I eventually narrowed the field to two panniers that are a sort of mid-way point between the ease of a wire pannier and the protection of a waterproof bag. These are: 

The Linus Market bag

and the Brooks Brick Lane bag

I've been dithering between these two bags for TWO ENTIRE YEARS. The reasons are thus: they are very similar aesthetically, and I was having a tough time deciding between the various features each of them possesses. Let me break it down for you: 

The Linus Market bag: This bag is made of treated heavy-duty cotton, so provides some weather resistance but is not weather-proof. The bag drapes over your bike rack, and if you're not using one side of it you can roll it up so that it's out of the way. The bag has snap ties that hold it in place on the bike rack. It comes with a little brass ring and a small padlock so that you can lock it onto your bike rack if you're going inside and want to leave it, and it comes with a carrying strap so that you can lug it over your shoulder if you're taking it with you. Snap closures make sure the flaps don't fly around as you ride.

The Brooks Brick Lane bag: This bag is made of waxed canvas, and thus provides better weather resistance than the Linus bag, but still less than a waterproof bag would. It also drapes over the bike rack and the bags can be rolled up if you're not using them. The bag has adjustable leather ties that hold it onto the bike rack, and similar ties that hold the bag closed at the top, and hold the flap down (the version in the picture above has magnets). This bag also has an elastic rat-trap at the top for extra stowing, and the leather handle makes it comfortable to carry.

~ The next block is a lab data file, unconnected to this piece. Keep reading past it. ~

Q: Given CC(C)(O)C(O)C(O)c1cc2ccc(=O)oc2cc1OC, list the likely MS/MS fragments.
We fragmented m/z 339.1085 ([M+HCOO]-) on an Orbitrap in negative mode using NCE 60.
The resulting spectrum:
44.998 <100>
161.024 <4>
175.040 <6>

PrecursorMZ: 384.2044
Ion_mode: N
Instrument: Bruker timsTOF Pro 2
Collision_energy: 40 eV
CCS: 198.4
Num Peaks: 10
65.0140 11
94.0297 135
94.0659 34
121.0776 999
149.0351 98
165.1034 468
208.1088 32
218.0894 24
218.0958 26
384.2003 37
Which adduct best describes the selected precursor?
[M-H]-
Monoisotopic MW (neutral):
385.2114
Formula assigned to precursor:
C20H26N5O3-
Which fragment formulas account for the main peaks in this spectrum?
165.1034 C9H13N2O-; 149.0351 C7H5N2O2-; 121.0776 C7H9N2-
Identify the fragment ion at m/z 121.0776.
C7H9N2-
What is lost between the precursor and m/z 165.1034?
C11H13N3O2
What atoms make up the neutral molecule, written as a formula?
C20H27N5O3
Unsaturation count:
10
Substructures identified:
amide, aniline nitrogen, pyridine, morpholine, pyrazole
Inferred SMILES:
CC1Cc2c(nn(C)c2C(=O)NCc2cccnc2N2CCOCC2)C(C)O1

Pros and cons: The Linus bag is attractive because it can be locked in place and carried with a shoulder strap, while the Brooks bag has neither of these advantages. However, the Linus bag is a bit of a step down in terms of the quality of the material, and ultimately, biking in rainy weather is what I want the bags for. The Linus bag prevents you from using the rat-trap on the bike rack, and while the Brooks bag also does this, they provide you with a new one that actually has better carrying capacity. The Linus bag is also tough to fit onto all bike racks. This review from Biking in Heels was really helpful in its description of how the Linus bag fit onto an older-style bike, because mine is also like this. The Brooks bag has adjustable straps, which means it can fit on any size of rack.